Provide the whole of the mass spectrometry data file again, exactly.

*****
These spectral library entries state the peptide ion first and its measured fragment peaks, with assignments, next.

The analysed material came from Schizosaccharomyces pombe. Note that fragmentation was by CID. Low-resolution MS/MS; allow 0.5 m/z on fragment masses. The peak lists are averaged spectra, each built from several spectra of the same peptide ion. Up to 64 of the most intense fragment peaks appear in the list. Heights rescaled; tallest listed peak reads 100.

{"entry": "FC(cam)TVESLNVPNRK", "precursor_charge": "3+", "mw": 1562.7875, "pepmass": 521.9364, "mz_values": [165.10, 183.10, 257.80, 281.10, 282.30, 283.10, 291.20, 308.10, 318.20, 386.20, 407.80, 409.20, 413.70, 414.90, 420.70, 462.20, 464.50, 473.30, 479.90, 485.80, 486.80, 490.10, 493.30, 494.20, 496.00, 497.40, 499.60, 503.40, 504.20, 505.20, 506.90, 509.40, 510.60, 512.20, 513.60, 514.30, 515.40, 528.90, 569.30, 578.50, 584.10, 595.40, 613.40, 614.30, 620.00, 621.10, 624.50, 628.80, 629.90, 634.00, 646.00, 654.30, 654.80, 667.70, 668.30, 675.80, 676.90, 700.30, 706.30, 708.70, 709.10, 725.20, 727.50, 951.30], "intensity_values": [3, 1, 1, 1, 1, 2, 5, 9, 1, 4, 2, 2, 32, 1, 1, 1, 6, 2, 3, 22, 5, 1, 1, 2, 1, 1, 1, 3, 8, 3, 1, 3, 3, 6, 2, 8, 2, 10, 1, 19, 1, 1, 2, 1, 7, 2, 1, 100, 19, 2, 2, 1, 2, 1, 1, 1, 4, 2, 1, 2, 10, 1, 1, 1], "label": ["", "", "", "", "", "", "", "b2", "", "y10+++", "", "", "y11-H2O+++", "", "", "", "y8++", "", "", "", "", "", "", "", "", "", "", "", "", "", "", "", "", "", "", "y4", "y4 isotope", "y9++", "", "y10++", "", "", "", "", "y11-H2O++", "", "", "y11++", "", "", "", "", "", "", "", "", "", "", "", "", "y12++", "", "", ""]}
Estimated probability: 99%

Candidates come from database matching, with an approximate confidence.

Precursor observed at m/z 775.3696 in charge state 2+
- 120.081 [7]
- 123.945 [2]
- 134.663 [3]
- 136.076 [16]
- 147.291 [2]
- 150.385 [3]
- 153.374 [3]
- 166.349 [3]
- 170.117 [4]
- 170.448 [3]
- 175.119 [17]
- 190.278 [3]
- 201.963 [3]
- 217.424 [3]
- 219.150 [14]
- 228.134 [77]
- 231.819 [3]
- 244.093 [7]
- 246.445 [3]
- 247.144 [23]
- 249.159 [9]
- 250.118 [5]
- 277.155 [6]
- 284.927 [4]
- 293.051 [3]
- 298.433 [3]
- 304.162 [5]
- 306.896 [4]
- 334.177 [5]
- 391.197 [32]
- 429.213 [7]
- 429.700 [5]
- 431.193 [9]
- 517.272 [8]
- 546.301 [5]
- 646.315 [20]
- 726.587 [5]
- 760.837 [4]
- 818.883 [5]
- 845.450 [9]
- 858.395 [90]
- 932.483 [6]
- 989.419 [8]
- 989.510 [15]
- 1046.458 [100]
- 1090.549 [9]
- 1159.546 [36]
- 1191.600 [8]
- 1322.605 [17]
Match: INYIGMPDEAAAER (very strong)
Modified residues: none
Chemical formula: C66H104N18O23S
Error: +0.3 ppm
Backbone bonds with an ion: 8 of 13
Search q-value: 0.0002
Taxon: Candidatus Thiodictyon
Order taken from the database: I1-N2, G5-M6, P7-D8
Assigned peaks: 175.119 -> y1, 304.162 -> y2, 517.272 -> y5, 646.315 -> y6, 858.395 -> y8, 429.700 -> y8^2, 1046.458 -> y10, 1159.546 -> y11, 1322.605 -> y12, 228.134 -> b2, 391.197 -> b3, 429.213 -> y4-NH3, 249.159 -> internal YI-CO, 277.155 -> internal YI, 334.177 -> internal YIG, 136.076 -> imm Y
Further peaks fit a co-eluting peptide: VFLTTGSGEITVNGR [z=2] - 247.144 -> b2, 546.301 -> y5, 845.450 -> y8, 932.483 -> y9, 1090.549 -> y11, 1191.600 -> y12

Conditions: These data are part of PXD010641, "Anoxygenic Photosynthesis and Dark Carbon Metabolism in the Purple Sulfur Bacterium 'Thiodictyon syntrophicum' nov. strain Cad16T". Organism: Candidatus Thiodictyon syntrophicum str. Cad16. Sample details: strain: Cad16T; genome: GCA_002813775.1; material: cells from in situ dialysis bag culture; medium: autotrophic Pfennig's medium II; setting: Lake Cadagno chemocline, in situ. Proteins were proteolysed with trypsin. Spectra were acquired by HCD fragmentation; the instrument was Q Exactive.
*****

These spectral library entries state the peptide ion first and its measured fragment peaks, with assignments, next.

The analysed material came from Schizosaccharomyces pombe. Note that fragmentation was by CID. Low-resolution MS/MS; allow 0.5 m/z on fragment masses. The peak lists are averaged spectra, each built from several spectra of the same peptide ion. Up to 64 of the most intense fragment peaks appear in the list. Heights rescaled; tallest listed peak reads 100.

{"entry": "FC(cam)TVESLNVPNRK", "precursor_charge": "3+", "mw": 1562.7875, "pepmass": 521.9364, "mz_values": [165.10, 183.10, 257.80, 281.10, 282.30, 283.10, 291.20, 308.10, 318.20, 386.20, 407.80, 409.20, 413.70, 414.90, 420.70, 462.20, 464.50, 473.30, 479.90, 485.80, 486.80, 490.10, 493.30, 494.20, 496.00, 497.40, 499.60, 503.40, 504.20, 505.20, 506.90, 509.40, 510.60, 512.20, 513.60, 514.30, 515.40, 528.90, 569.30, 578.50, 584.10, 595.40, 613.40, 614.30, 620.00, 621.10, 624.50, 628.80, 629.90, 634.00, 646.00, 654.30, 654.80, 667.70, 668.30, 675.80, 676.90, 700.30, 706.30, 708.70, 709.10, 725.20, 727.50, 951.30], "intensity_values": [3, 1, 1, 1, 1, 2, 5, 9, 1, 4, 2, 2, 32, 1, 1, 1, 6, 2, 3, 22, 5, 1, 1, 2, 1, 1, 1, 3, 8, 3, 1, 3, 3, 6, 2, 8, 2, 10, 1, 19, 1, 1, 2, 1, 7, 2, 1, 100, 19, 2, 2, 1, 2, 1, 1, 1, 4, 2, 1, 2, 10, 1, 1, 1], "label": ["", "", "", "", "", "", "", "b2", "", "y10+++", "", "", "y11-H2O+++", "", "", "", "y8++", "", "", "", "", "", "", "", "", "", "", "", "", "", "", "", "", "", "", "y4", "y4 isotope", "y9++", "", "y10++", "", "", "", "", "y11-H2O++", "", "", "y11++", "", "", "", "", "", "", "", "", "", "", "", "", "y12++", "", "", ""]}
Estimated probability: 99%

Candidates come from database matching, with an approximate confidence.

Precursor observed at m/z 775.3696 in charge state 2+
- 120.081 [7]
- 123.945 [2]
- 134.663 [3]
- 136.076 [16]
- 147.291 [2]
- 150.385 [3]
- 153.374 [3]
- 166.349 [3]
- 170.117 [4]
- 170.448 [3]
- 175.119 [17]
- 190.278 [3]
- 201.963 [3]
- 217.424 [3]
- 219.150 [14]
- 228.134 [77]
- 231.819 [3]
- 244.093 [7]
- 246.445 [3]
- 247.144 [23]
- 249.159 [9]
- 250.118 [5]
- 277.155 [6]
- 284.927 [4]
- 293.051 [3]
- 298.433 [3]
- 304.162 [5]
- 306.896 [4]
- 334.177 [5]
- 391.197 [32]
- 429.213 [7]
- 429.700 [5]
- 431.193 [9]
- 517.272 [8]
- 546.301 [5]
- 646.315 [20]
- 726.587 [5]
- 760.837 [4]
- 818.883 [5]
- 845.450 [9]
- 858.395 [90]
- 932.483 [6]
- 989.419 [8]
- 989.510 [15]
- 1046.458 [100]
- 1090.549 [9]
- 1159.546 [36]
- 1191.600 [8]
- 1322.605 [17]
Match: INYIGMPDEAAAER (very strong)
Modified residues: none
Chemical formula: C66H104N18O23S
Error: +0.3 ppm
Backbone bonds with an ion: 8 of 13
Search q-value: 0.0002
Taxon: Candidatus Thiodictyon
Order taken from the database: I1-N2, G5-M6, P7-D8
Assigned peaks: 175.119 -> y1, 304.162 -> y2, 517.272 -> y5, 646.315 -> y6, 858.395 -> y8, 429.700 -> y8^2, 1046.458 -> y10, 1159.546 -> y11, 1322.605 -> y12, 228.134 -> b2, 391.197 -> b3, 429.213 -> y4-NH3, 249.159 -> internal YI-CO, 277.155 -> internal YI, 334.177 -> internal YIG, 136.076 -> imm Y
Further peaks fit a co-eluting peptide: VFLTTGSGEITVNGR [z=2] - 247.144 -> b2, 546.301 -> y5, 845.450 -> y8, 932.483 -> y9, 1090.549 -> y11, 1191.600 -> y12

Conditions: These data are part of PXD010641, "Anoxygenic Photosynthesis and Dark Carbon Metabolism in the Purple Sulfur Bacterium 'Thiodictyon syntrophicum' nov. strain Cad16T". Organism: Candidatus Thiodictyon syntrophicum str. Cad16. Sample details: strain: Cad16T; genome: GCA_002813775.1; material: cells from in situ dialysis bag culture; medium: autotrophic Pfennig's medium II; setting: Lake Cadagno chemocline, in situ. Proteins were proteolysed with trypsin. Spectra were acquired by HCD fragmentation; the instrument was Q Exactive.